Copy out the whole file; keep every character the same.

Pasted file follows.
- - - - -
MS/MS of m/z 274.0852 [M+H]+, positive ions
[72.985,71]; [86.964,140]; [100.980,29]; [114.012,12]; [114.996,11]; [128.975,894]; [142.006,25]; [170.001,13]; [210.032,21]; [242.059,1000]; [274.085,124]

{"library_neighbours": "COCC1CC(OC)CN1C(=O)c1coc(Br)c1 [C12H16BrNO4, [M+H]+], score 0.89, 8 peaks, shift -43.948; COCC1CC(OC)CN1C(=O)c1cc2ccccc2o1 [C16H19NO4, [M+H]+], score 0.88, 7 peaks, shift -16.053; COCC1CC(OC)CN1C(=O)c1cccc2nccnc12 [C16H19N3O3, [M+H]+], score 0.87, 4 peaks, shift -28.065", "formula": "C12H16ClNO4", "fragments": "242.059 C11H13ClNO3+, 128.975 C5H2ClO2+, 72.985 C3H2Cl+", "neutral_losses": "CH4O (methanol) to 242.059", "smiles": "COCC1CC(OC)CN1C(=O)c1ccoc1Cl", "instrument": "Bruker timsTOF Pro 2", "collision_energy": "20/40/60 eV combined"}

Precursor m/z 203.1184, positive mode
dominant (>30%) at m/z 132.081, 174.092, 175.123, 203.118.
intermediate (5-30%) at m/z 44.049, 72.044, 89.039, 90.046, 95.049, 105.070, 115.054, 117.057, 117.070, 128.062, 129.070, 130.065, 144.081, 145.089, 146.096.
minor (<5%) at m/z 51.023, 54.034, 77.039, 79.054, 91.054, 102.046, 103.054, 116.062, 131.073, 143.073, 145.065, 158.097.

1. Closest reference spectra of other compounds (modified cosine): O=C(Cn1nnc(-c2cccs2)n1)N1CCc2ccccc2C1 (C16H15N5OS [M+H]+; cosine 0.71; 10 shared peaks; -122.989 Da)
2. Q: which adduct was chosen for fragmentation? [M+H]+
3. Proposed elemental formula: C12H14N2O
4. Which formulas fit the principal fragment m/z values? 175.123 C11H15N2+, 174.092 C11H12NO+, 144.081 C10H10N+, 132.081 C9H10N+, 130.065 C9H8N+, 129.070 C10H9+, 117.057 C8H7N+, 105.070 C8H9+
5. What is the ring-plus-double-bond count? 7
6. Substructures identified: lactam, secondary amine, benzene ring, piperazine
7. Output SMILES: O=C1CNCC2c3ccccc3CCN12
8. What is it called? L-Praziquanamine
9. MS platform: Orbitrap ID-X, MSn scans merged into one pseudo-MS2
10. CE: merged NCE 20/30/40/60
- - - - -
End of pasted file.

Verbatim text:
MS/MS of m/z 274.0852 [M+H]+, positive ions
[72.985,71]; [86.964,140]; [100.980,29]; [114.012,12]; [114.996,11]; [128.975,894]; [142.006,25]; [170.001,13]; [210.032,21]; [242.059,1000]; [274.085,124]

{"library_neighbours": "COCC1CC(OC)CN1C(=O)c1coc(Br)c1 [C12H16BrNO4, [M+H]+], score 0.89, 8 peaks, shift -43.948; COCC1CC(OC)CN1C(=O)c1cc2ccccc2o1 [C16H19NO4, [M+H]+], score 0.88, 7 peaks, shift -16.053; COCC1CC(OC)CN1C(=O)c1cccc2nccnc12 [C16H19N3O3, [M+H]+], score 0.87, 4 peaks, shift -28.065", "formula": "C12H16ClNO4", "fragments": "242.059 C11H13ClNO3+, 128.975 C5H2ClO2+, 72.985 C3H2Cl+", "neutral_losses": "CH4O (methanol) to 242.059", "smiles": "COCC1CC(OC)CN1C(=O)c1ccoc1Cl", "instrument": "Bruker timsTOF Pro 2", "collision_energy": "20/40/60 eV combined"}

Precursor m/z 203.1184, positive mode
dominant (>30%) at m/z 132.081, 174.092, 175.123, 203.118.
intermediate (5-30%) at m/z 44.049, 72.044, 89.039, 90.046, 95.049, 105.070, 115.054, 117.057, 117.070, 128.062, 129.070, 130.065, 144.081, 145.089, 146.096.
minor (<5%) at m/z 51.023, 54.034, 77.039, 79.054, 91.054, 102.046, 103.054, 116.062, 131.073, 143.073, 145.065, 158.097.

1. Closest reference spectra of other compounds (modified cosine): O=C(Cn1nnc(-c2cccs2)n1)N1CCc2ccccc2C1 (C16H15N5OS [M+H]+; cosine 0.71; 10 shared peaks; -122.989 Da)
2. Q: which adduct was chosen for fragmentation? [M+H]+
3. Proposed elemental formula: C12H14N2O
4. Which formulas fit the principal fragment m/z values? 175.123 C11H15N2+, 174.092 C11H12NO+, 144.081 C10H10N+, 132.081 C9H10N+, 130.065 C9H8N+, 129.070 C10H9+, 117.057 C8H7N+, 105.070 C8H9+
5. What is the ring-plus-double-bond count? 7
6. Substructures identified: lactam, secondary amine, benzene ring, piperazine
7. Output SMILES: O=C1CNCC2c3ccccc3CCN12
8. What is it called? L-Praziquanamine
9. MS platform: Orbitrap ID-X, MSn scans merged into one pseudo-MS2
10. CE: merged NCE 20/30/40/60